That’s because Camp had a reputation of delivering the bad news first. The editor once called Vettel into a meeting and immediately blasted his work ethic and professionalism. “I was thinking, Oh shit, I’m in real trouble,” Vettel recalls. “But then the next thing I hear was, ‘We want you to be the dining critic at the Chicago Tribune.’ ”
In terms of job security, it didn’t hurt that Camp had handpicked Vettel for the job. “Because if people wanted to take shots at me, it was like they were taking shots at the editor who appointed me,” says Vettel. “And no one picked fights with Paul Camp.”
When longtime Chicago newspaperman Rick Kogan arrived at the Tribune in the late ’80s, he perceived Camp as “arrogant and ambitious,” so he kept his distance. Retired reporter Charles Madigan has similar memories but says, “It’s crucial to remember that these traits that may seem like flaws today — they were actually valued and even rewarded in Tribune editors back then.”
Indeed, Camp’s volatile behavior didn’t stop her ascent at the Tribune. Even while she was reviewing full time, she was given more responsibilities overseeing food, home, and fashion coverage while launching the paper’s new Style section. And after she shed the critic job, Camp says, Tribune brass telegraphed that she was being groomed for leadership. These signals included regular confabs with editor in chief Jim Squires, meetings with the ad department, and shifts as the night news editor. “It was clear to me that the intention was for me to get a more well-rounded résumé,” Camp says.
When we spoke in downtown Chicago this winter, Camp suggested her quick temper came from her desire to make the Tribune better. But a few days later, she wrote in an email, “I think [the anger] came from fear of actually being me. That, and the fact that I needed to be in control. If someone is hiding something it really helps to be in control of the situation. I was hiding something that felt huge.”
Camp says she “overcompensated,” presenting herself as macho for fear of letting her vulnerability show. “I did everything in my power to act like and prove I was a man,” she wrote. “Heck, I was trying like hell to prove it to myself … and I could convince myself for a while but my need to be feminine kept creeping back and taking over. I was deeply f-ed up and in denial.”
She maintained that denial at home with her partner, Mary Connors. They had both worked at Fairchild Publications in New York and moved in together after Camp’s second divorce. Connors had relocated to Chicago to be with Camp but also to take a job as the Midwest editor of Adweek. Despite being a savvy journalist whose job, she says, “was separating fact from fiction,” she had no idea what her partner was hiding.
The couple lived in a large Wicker Park apartment, where Camp kept a few “feminine pieces of clothing” squirreled away to try on discreetly. Still, sometimes she would slip. One morning, a colleague at the Tribune looked at Camp’s face and asked if she’d been in a play. “I realized I still had mascara that I hadn’t properly removed from the night before and, you know, was mortally embarrassed,” Camp recalls. “I turned heel and went to the restroom to get this stuff off my face.”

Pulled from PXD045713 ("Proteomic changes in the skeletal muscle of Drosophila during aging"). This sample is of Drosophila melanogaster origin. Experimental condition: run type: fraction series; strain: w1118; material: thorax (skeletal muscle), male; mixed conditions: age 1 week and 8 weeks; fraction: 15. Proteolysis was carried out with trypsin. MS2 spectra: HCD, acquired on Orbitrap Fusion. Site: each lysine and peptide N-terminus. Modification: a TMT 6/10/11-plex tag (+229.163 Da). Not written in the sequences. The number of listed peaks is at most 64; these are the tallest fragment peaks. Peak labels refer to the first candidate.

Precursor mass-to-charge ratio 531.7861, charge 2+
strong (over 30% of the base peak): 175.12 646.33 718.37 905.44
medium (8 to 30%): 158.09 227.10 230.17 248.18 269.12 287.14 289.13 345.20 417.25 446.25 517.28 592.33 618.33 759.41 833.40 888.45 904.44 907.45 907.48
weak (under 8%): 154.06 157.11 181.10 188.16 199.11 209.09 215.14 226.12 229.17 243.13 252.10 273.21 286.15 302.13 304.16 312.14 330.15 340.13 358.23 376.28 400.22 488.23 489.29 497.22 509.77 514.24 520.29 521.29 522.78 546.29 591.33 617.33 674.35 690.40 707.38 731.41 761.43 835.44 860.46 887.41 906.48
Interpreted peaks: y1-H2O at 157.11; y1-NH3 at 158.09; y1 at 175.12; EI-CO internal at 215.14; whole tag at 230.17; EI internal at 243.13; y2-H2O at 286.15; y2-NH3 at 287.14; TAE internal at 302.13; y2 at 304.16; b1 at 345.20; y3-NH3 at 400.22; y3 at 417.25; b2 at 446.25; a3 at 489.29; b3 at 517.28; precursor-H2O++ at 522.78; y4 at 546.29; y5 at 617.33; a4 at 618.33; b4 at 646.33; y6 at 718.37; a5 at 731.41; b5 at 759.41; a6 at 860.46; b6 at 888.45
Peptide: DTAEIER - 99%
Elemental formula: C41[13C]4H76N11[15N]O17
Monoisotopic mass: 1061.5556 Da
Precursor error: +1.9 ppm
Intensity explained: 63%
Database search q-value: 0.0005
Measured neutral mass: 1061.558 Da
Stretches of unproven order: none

Dressing as a woman, Camp says, helped her relieve the growing pressure she was feeling at the Tribune. “The more stress and responsibility I took on, the more I absolutely needed to feed my femininity. It calmed me. It released some of the tension.” It also caused her to feel shame, which in turn created more stress — “a vicious circle,” as Camp puts it.
In 1989, the pressure at work had peaked, and Camp’s personal life was hit with a series of seismic changes: She and Connors got married, Connors became pregnant, and Camp’s parents died within two months of each other. She ended up quitting the Tribune in April 1990.
“I’d lost my mind. It was totally illogical — the worst career move I ever made and totally driven by fear and anger,” Camp says. “It was the trauma of my parents’ [deaths] and my fear of things getting beyond my control.” The secret she was keeping weighed on her: “I feared that I might be the freak of nature that society said people like me are and that I had worked so hard to avoid showing myself to be.”
In this storm of emotions, she says, “I lost my mind.” The resignation baffled everyone around her, including her new wife, but Camp wasn’t ready to confront what was really behind it. So she kept it buried.
The storm passed, and Camp moved on. The couple welcomed a son, Conor, prompting Camp to find new work. She bounced around a series of jobs in corporate publishing before being chosen to lead the syndication division of the Canadian newspaper giant Thomson Corporation, working from Chicago. In 2001, after the company sold off its papers, Camp created Content That Works, a syndication company of her own, which produced bridal, home, shopping, and garden content for newspapers.
Connors eventually left her job at Adweek to help run the new company, which grew to employ 15 staffers and a stable of 70 freelance writers. But by 2016, Camp and Connors, then in their 60s, were ready for a change, so they sold the company to Evening Post Industries in Charleston, South Carolina.
“We worked hard to build a brand, had nearly $1.5 million in sales, weathered the Great Recession, and were aware the future of the newspaper business would be difficult,” Camp says. “I had this pipe dream of opening a cidery. Mary wanted to write more, edit and supervise less.”
Something else had been bubbling inside Camp. And a few months before the sale, it finally burst.